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 Post subject: Building playboats
PostPosted: December 3rd, 2004, 12:57 pm 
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I was going through some old files on my computer and came across some photos of old boat projects that I thought a few here would enjoy seeing. This link will take you to a photo of my first attempt at creating a playboat. The canoe was made from stuff left over from other boat projects and I don't think I invested more than $100 in it, a good attribute to have for something that might not survive very long. The lines from this canoe were created when I lofted a 16 ft Richardson canoe in cedar and canvas that I restored and really enjoyed paddling. You can see specs for the original by following this link which goes to a catalog page Jack Wagner (Ogiivyspecial) sent me. The original Richardson has the same kind of characteristics that make the Chestnut Prospector so popular, but I find it to be a more responsive boat. I shrunk my playboat two feet shorter than the the lines I took off the original and there were two ways I could have accomplished that. I could have moved all the stations closer together, or I could have removed the center station and one on either side making the station on the other side of center become the new center. I chose the easy way out and left out the two stations. Because the Richardson is a very round canoe, removing the center got rid of a lot of inital stability from the original which wasn't that stable to begin with making the new playboat very sensitive. I nicknamed it "the equalizer" because I used to loan it to white water students who were getting a little cocky about their skills. Few people could handle it well and most had a hard time just getting in without tipping. It helped give them a better understanding that they still had a bit to go before they were really proficient.

Most of the planking for this canoe came from an old cedar clothesline pole in the backyard that we didn't need anymore. I used a couple of split air bags intended to act as center floatation for a tripping canoe in the ends but that wasn't quite enough. I made up the difference with some inflatable crayola crayons one of the local toy stores was giving away. The kid sitting on the back floatation is my oldest son Kyle who is 19 now and spends as much time as he can doing rodeo moves in a coverted Liquid Logic Big Wheel on the Ottawa. Based on the way he paddles now, I like to think the early start he got made a difference.

I have a completed hull of the original at full size in the basement waiting to be trimmed out. Looking forward to getting that on the water if I can ever reduce the volume of stuff in my "honey do" pot.

This link and this link take you to a couple of photos of playboat v2.0 which I designed from scratch based on what I'd learned from v1.0. I kept the cost on this one down too by using leftovers, but since I didn't have the clothesline pole anymore, an old cedar picnic table became the organ donor breathing life into my project. I used some fairly traditionial lines for the bellow water portion of the boat and radically altered the above water lines to make it drier. This canoe was made before most of the playboats came on the market, so there wasn't much to compare it to. Even back then, I knew that a flat carving surface on the bottom would be desirable and that became part of the design. There was very little rocker through most of the hull with just the ends flaring up to make it easy to spin. I wanted the contact surface to be fairly broad, yet wanted the gunnels narrow enough for easy paddle control so I put a fair bit of tumblehome in the design. While that worked, what I realized after paddling it for a bit is that I should have kept the sides more plumb and solved the paddle problem by tucking the last bit of hull just under the gunnels in tighter - which is fairly common on playboats now. In case the paddler at the controls looks familiar, it's being put through it's paces by Mark Scriver. Mark pronounced it a fun ride once he got back on shore.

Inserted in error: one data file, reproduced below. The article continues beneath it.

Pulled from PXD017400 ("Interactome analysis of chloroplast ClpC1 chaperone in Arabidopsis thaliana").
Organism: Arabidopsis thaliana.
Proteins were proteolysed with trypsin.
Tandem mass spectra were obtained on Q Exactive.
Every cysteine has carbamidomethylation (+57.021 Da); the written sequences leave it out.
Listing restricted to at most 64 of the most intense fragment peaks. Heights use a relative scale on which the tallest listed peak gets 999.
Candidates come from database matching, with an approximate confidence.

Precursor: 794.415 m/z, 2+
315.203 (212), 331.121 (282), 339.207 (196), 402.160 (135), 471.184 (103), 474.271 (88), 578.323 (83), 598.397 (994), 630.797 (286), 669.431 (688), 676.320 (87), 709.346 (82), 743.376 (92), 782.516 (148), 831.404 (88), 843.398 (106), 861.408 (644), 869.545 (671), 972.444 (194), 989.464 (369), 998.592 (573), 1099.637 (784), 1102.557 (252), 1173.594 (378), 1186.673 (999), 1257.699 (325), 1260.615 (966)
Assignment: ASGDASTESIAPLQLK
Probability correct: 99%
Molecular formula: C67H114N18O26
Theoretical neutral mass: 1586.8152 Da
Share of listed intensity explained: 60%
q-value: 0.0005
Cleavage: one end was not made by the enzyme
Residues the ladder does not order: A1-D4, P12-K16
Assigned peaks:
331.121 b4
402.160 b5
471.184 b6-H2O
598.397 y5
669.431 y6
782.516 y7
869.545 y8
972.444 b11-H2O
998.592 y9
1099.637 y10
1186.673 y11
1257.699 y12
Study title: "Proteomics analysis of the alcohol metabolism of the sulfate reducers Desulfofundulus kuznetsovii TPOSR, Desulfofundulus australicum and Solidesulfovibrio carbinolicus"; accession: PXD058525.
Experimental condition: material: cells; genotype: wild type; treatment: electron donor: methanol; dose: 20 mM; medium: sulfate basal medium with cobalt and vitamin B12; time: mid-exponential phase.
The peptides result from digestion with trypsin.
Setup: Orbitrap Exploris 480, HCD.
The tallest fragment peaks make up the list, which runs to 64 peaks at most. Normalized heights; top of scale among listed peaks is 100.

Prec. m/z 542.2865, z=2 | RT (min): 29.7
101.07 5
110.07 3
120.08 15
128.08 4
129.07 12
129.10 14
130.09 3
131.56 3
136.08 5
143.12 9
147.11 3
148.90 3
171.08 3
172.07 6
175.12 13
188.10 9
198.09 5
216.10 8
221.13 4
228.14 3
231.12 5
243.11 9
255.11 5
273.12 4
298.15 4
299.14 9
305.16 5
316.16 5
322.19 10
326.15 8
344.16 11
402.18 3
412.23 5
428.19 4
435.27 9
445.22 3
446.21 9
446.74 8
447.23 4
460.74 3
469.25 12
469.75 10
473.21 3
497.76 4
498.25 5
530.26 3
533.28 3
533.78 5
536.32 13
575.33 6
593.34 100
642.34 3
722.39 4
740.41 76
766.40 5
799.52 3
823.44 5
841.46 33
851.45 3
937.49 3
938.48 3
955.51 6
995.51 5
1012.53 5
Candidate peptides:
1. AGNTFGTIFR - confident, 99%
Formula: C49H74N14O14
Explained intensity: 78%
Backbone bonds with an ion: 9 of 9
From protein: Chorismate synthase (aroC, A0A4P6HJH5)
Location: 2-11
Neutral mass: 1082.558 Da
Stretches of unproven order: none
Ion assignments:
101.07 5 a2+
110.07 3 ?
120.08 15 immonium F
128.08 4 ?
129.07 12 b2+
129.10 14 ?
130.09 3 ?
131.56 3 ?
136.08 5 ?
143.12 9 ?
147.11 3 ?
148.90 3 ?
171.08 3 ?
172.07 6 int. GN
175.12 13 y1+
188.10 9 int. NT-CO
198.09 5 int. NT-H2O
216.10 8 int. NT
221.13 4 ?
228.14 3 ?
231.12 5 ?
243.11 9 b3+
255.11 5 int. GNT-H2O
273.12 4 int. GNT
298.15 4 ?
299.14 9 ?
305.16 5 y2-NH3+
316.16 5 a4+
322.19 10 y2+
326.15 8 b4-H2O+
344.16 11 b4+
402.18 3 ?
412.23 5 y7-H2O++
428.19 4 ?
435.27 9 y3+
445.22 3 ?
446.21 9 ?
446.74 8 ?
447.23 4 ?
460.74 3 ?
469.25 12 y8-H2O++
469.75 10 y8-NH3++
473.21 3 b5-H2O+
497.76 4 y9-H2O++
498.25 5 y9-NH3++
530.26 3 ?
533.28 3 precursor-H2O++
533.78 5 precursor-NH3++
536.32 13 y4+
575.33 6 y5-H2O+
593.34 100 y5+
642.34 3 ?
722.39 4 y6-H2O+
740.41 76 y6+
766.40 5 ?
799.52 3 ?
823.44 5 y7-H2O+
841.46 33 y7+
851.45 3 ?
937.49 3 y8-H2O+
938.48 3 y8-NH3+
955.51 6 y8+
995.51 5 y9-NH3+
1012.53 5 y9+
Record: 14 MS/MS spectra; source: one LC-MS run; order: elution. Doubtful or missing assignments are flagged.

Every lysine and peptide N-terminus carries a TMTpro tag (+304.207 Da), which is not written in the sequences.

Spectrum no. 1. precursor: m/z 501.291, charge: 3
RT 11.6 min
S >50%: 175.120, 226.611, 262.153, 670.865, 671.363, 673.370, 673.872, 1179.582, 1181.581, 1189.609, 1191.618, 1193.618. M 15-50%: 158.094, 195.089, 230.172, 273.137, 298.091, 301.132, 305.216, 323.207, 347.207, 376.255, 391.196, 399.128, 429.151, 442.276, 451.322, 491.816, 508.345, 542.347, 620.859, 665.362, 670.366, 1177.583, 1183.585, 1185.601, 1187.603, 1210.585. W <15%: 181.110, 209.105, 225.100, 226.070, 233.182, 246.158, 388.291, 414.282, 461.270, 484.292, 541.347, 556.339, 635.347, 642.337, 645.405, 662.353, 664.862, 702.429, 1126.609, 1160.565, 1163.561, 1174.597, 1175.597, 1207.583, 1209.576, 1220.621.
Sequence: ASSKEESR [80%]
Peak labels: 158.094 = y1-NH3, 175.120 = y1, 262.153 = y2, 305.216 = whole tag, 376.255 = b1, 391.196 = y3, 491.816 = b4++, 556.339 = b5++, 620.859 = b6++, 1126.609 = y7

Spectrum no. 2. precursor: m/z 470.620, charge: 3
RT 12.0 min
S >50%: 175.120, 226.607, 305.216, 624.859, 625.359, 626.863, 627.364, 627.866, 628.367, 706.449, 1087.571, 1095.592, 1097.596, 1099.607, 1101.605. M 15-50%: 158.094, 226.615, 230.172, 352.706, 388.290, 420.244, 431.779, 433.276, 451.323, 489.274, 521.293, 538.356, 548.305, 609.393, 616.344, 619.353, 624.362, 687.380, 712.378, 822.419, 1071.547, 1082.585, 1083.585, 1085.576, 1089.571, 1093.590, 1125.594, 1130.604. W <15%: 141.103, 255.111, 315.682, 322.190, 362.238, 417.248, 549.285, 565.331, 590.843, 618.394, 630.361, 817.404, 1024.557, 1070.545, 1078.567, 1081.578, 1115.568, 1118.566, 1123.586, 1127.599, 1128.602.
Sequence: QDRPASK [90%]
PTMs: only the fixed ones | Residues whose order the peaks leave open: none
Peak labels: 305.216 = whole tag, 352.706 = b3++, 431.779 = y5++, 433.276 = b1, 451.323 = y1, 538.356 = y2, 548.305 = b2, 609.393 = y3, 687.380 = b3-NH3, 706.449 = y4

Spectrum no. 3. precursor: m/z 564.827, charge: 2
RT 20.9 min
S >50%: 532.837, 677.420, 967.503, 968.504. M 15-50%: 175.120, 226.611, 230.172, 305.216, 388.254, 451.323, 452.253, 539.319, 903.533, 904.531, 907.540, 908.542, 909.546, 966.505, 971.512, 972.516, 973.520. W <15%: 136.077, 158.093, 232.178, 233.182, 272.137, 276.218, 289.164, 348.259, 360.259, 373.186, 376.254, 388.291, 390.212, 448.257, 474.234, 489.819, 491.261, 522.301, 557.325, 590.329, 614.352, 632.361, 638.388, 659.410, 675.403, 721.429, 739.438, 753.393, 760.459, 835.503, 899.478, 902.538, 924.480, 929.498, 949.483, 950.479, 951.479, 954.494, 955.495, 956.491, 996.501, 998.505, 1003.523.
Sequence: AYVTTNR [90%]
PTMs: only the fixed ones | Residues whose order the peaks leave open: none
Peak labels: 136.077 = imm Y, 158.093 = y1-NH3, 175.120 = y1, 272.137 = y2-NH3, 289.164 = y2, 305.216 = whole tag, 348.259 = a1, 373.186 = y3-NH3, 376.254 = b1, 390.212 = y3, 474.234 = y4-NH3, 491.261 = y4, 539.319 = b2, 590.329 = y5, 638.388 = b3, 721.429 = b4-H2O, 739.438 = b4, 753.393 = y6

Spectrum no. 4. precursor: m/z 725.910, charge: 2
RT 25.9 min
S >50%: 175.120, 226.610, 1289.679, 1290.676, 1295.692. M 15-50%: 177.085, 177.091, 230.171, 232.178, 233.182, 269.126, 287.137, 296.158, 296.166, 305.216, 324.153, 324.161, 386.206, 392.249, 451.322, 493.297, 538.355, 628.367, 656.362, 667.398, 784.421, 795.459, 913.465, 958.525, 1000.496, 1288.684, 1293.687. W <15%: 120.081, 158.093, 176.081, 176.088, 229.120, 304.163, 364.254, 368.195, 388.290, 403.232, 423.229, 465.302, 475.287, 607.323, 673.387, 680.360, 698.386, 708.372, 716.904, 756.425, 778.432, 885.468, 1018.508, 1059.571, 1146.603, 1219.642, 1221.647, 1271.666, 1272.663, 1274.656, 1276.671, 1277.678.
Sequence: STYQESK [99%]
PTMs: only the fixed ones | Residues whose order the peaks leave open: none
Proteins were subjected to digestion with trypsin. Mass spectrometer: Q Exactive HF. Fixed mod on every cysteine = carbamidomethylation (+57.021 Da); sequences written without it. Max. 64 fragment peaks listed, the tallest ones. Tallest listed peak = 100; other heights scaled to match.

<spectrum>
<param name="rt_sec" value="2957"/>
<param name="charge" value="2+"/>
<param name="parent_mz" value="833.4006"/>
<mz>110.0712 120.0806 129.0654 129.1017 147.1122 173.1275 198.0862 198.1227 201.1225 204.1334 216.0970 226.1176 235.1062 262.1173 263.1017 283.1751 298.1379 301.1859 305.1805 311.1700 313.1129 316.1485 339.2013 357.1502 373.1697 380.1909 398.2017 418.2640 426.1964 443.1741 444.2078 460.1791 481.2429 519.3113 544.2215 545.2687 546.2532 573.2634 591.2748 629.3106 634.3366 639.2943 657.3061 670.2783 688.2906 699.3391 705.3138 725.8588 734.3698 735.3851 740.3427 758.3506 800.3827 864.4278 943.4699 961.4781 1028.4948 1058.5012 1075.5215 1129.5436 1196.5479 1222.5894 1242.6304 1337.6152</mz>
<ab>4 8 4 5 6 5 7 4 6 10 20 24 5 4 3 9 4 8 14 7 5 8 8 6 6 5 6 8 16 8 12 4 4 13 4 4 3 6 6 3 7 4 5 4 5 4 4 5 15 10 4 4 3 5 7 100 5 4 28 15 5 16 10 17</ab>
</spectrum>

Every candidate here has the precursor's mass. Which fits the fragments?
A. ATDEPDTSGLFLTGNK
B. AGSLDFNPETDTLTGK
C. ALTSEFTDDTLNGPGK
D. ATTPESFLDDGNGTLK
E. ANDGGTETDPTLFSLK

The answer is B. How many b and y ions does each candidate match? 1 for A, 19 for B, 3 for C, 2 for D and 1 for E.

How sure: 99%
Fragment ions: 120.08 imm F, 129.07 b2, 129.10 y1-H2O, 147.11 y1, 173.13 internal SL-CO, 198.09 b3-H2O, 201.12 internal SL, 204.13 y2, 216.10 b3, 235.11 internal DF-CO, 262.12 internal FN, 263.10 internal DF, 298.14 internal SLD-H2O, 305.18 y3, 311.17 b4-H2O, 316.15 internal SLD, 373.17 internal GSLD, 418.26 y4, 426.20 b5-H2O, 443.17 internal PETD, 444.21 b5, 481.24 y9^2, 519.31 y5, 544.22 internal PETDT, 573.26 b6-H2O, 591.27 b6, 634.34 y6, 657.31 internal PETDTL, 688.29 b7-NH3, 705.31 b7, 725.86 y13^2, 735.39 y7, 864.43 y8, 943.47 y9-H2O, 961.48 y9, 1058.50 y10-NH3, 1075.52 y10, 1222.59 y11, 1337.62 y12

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 Post subject: Re: Building playboats
PostPosted: December 3rd, 2004, 1:17 pm 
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Rolf,

Those are some pretty cool boats. Do they still exist? I enjoyed reading your thought process in designing them and how they related to newer playboats currently on the market.

Funny, I'm in the process of putting thoughts together for a solo ladies flatwater tripping boat. There just don't seem to be small canoes that ladies can portage and paddle well. Haven't condsidered buiding a playboat as there is far to little playboat type water here and driving 800 miles for the weekend can only happen so often.

PK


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PostPosted: December 3rd, 2004, 1:20 pm 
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Interesting indeed. Thanks!

Do you bead and cove the planks from the cedar pole and table?

Nice!

Boneli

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"Preservation of our waterways comes from those with little voices, big paddles, strong backs, weak minds and thick hides with which to ignore the bug bites." Organizer of "The Wabakimi Project"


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 Post subject: Re: Building playboats
PostPosted: December 3rd, 2004, 1:39 pm 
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pknoerr wrote:
Those are some pretty cool boats. Do they still exist? I enjoyed reading your thought process in designing them and how they related to newer playboats currently on the market.


The boats still exist, but are in desperate need of attention. Just as I was noodling with v3.0 the manufacturers started making comparable boats in ABS so I stopped making the strippers. I still have an idea for a playboat that I haven't seen anyone attempt yet, so I might build that one, but it's even farther down the list that's still titled "honey do" before I can attempt such an indulgence.